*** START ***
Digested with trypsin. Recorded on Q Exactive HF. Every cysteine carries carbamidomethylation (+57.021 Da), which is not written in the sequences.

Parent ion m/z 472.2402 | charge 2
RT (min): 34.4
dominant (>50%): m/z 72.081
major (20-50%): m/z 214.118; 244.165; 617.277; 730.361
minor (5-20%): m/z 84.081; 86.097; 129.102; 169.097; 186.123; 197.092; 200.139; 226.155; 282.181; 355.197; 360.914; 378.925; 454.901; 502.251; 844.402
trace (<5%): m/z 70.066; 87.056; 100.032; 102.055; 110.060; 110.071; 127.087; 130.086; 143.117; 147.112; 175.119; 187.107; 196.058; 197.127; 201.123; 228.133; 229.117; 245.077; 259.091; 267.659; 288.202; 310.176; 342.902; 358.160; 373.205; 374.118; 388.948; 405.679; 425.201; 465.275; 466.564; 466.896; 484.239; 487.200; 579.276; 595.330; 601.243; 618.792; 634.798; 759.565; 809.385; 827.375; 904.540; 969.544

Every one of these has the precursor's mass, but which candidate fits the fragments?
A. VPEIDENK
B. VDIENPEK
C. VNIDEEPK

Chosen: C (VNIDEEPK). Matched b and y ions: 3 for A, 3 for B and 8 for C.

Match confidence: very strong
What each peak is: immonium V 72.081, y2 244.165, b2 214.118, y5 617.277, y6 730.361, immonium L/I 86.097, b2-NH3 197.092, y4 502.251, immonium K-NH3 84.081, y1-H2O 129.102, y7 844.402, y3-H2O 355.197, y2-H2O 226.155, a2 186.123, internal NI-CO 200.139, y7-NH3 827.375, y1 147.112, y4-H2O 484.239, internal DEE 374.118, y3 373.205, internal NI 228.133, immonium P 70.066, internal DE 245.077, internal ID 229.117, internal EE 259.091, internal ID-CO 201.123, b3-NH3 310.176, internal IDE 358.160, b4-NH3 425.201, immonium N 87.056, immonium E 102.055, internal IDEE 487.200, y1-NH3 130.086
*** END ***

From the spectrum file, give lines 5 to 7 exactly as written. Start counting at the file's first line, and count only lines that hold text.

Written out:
major (20-50%): m/z 214.118; 244.165; 617.277; 730.361
minor (5-20%): m/z 84.081; 86.097; 129.102; 169.097; 186.123; 197.092; 200.139; 226.155; 282.181; 355.197; 360.914; 378.925; 454.901; 502.251; 844.402
trace (<5%): m/z 70.066; 87.056; 100.032; 102.055; 110.060; 110.071; 127.087; 130.086; 143.117; 147.112; 175.119; 187.107; 196.058; 197.127; 201.123; 228.133; 229.117; 245.077; 259.091; 267.659; 288.202; 310.176; 342.902; 358.160; 373.205; 374.118; 388.948; 405.679; 425.201; 465.275; 466.564; 466.896; 484.239; 487.200; 579.276; 595.330; 601.243; 618.792; 634.798; 759.565; 809.385; 827.375; 904.540; 969.544